The Gazette covers City Hall, now a flood-damaged icon on May's Island in the Cedar River

Posts Tagged ‘Rob Hogg’

Gov. Culver calls out the TV cameras on Tuesday to sign bill that forgives Jumpstart housing loans in five years, instead of the current 10

In City Hall, Jumpstart on April 20, 2009 at 9:18 pm

Gov. Chet Culver is making a big deal about it.

His office on Monday announced that Culver would hold a public ceremony on Tuesday in Iowa City to sign a new law that benefit flood victims who have gotten Jumpstart housing assistance.

Until now, those receiving the assistance got it in the form of forgivable loans that took 10 years to forgive. The change in the law will make the loans forgivable in five years.

“Thousands of Iowans have benefitted from the state’s Jumpstart Iowa Housing Program since it was created last fall,” Culver said in a press release on Monday. “With this legislation, we are giving a little more help to these who have already suffered so much.”

Culver will sign the new legislation – passed unanimously by both the Iowa Senate and Iowa House – at Old Capitol in Iowa City on Tuesday afternoon. Culver will be using Old Capitol as his office for the day.

Last Friday, Sen. Rob Hogg, D-Cedar Rapids, announced that the Jumpstart housing matter had passed the legislature and was on the way to the governor’s office. Hogg was one of the bill’s proponents.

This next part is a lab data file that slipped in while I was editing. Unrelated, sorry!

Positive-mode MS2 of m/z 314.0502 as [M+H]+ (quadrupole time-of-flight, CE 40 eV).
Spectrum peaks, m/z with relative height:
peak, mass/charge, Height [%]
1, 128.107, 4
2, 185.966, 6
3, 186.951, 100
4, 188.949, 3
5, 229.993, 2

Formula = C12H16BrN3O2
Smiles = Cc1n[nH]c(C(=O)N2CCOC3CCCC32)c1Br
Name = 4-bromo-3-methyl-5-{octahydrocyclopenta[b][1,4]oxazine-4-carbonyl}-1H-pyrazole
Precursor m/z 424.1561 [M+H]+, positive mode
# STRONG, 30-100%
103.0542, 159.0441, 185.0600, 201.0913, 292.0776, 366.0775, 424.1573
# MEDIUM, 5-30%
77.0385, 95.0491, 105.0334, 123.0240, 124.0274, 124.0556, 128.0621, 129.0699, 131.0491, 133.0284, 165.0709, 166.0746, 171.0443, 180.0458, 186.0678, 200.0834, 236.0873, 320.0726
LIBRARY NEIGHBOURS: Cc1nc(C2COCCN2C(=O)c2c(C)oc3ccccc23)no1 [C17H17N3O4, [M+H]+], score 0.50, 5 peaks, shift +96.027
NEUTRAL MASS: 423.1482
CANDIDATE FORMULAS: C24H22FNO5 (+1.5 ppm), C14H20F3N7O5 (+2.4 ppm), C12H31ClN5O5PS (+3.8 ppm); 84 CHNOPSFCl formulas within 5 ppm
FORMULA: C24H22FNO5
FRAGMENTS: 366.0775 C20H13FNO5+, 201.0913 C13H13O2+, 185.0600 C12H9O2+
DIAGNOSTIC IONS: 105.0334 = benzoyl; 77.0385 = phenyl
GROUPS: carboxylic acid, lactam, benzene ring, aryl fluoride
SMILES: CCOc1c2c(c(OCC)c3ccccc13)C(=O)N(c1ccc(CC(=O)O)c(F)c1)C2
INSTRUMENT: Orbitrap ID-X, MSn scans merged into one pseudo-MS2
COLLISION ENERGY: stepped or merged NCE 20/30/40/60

Two months ago, at a nighttime neighborhood meeting in the Time Check Neighborhood, flood victims spoke to city officials and Iowa lawmakers. On that night, shortening the period of the Jumpstart forgivable loans to five years was one of the requests. Neighbors noted that Jumpstart business loans were for five years, why couldn’t the housing loans be? they asked.

That night, City Manager Jim Prosser said City Hall would see what it could do. Hogg was on hand that night, too.

City Hall’s lobbyist, Larry Murphy, was among lobbyists pushing lawmakers in Des Moines to make the Jumpstart change.

State lawmakers from Cedar Rapids deliver again: Jumpstart housing loans now forgivable in 5 years, not 10, once governor signs the bill

In City Hall, Floods, Jumpstart, Rob Hogg on April 17, 2009 at 5:21 pm

It has gnawed at flood victims who have received Jumpstart housing funds for months: That the money has come in the form of forgivable loans, which take 10 years to forgive, while Jumpstart funds for businesses are forgiven in five years.

This week, though, the Iowa Legislature passed a new law and sent it to Gov. Chet Culver that will make the term of the Jumpstart housing loans now in place and to come five years instead of ten years, Sen. Rob Hogg, D-Cedar Rapids, confirmed Friday.